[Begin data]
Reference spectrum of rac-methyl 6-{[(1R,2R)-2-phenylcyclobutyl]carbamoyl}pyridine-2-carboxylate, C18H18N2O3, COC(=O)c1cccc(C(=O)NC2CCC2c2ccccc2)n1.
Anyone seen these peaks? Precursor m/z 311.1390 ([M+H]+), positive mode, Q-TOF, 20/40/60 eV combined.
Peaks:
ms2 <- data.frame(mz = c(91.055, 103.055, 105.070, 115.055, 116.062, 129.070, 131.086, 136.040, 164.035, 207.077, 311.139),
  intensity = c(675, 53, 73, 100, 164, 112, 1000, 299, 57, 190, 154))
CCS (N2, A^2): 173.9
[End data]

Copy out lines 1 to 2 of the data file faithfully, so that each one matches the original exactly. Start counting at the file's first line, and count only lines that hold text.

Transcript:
Reference spectrum of rac-methyl 6-{[(1R,2R)-2-phenylcyclobutyl]carbamoyl}pyridine-2-carboxylate, C18H18N2O3, COC(=O)c1cccc(C(=O)NC2CCC2c2ccccc2)n1.
Anyone seen these peaks? Precursor m/z 311.1390 ([M+H]+), positive mode, Q-TOF, 20/40/60 eV combined.